The only first-night nerves
in the place are those of the audience who murmur with anticipation as they
take their seats.
Tom Meehan, resplendent in Civil Service suit and bowler,
welcomes them as producer of the series and one of the
cast. "All we ask you to do is enjoy yourselves,"
He introduces the actors as they take their places behind
the microphones, separated from the audience by a battery
of coloured code lights and a couple of grand pianos in
the wings. "John Simpson plays Number One, Roland
Lennox-Brown. Roger Service is Number Two, Richard Lamb.
Maureen Adair is Mildred Murfin..."
The studio audience responds enthusiastically. There's no
need for the "applause" instruction board used
in some recording studios. Most of the audience are
regular listeners and firm fans of The Men From The
The plot gradually unfolds. Like the 399 programmes that
have gone before, this one concerns another spectacular
bungle by Number One and Number Two in the General
Assistance Department of an unspecified ministry. Their
secretary Mildred, with the aid of numerous unspecified
"thingies," usually manages to help them out of
Sir Gregory Pitkin, the permanent under-secretary played
by Tom Meehan, is their immediate superior and
continually urges Lennox-Brown and Lamb not to "make
a muck of it"- but in vain.
Numerous other characters make regular appearances, among
them the minister who spends his days in a club ordering
more brandies on Sir Gregory's account, Humbert
Ssssnethersssthwaite and his unlikely wife Lolita, and
Creepie "Whatsisname" Crawleigh from the office
The Men From The Ministry was first broadcast in Britain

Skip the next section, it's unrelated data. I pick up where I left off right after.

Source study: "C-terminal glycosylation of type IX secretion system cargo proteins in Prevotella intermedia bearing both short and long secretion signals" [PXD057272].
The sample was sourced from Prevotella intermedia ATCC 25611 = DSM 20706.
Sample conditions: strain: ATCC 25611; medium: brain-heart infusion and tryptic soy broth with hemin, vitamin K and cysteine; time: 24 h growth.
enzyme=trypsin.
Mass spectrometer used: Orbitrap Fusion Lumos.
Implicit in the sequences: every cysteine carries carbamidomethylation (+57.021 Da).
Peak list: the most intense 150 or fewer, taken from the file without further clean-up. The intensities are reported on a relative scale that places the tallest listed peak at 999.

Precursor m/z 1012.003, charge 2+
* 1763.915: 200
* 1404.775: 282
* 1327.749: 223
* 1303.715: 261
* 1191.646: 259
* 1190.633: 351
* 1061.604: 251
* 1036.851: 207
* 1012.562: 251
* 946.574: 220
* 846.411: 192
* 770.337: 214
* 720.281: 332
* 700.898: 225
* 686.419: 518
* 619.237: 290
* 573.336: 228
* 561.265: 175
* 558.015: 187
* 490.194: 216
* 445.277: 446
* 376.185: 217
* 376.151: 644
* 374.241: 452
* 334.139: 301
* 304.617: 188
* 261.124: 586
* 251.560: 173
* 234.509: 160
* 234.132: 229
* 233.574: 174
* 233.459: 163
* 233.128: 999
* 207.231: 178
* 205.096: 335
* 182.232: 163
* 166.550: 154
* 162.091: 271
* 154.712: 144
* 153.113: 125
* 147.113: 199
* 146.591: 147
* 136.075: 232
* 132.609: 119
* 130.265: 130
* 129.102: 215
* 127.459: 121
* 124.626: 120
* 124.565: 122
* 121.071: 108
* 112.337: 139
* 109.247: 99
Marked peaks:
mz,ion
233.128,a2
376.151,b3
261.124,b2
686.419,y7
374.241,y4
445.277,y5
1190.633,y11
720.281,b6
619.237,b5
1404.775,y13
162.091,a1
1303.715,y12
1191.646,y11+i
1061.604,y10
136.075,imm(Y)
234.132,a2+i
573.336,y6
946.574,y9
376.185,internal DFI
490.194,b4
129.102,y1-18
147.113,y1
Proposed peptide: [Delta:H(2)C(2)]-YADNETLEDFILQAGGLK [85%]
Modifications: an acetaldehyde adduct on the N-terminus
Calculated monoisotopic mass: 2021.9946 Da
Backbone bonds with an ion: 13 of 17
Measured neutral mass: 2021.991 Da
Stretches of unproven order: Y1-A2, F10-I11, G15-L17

in 1964. Since then, the original writers have produced
130 programmes but South Africa has demanded so many more
that scripts have had to be written locally.
"We've done about 300 so far," says Tom Meehan.
"How do we find the jokes? Well you've got the basic
characters so all you have to do is dream up a situation,
a topical one if possible, and then you know how they're
going to react and what they'll say."
Director Brian Squires says: "It takes about eight
hours to write a 30-minute script when everything is
John Simpson is Roland
Lennox-Brown, the indefatigable Number 1.
course if you're disturbed one script can keep you busy
for a couple of days and nights."
There's quite a difference between what goes on in the studio and what
is broadcast. The live audience hear little of the special effects and
fade outs engineered in the control room. Two huge tape machines record
the show, in duplicate in case of an accident, and three record turntables
are loaded with sound effects.
Tonight they're using falling rain, an oil pipeline
gurgling, and the show's signature tune.
From time to time Brian isn't happy with the recording.
"Can we retake from speech six," his voice
booms in the studio. The audience giggles as the actors
wade through their script for the second time. "Mukerjee
didn't come in right the first time," Squires
On stage, the actors use some visual humour as they pace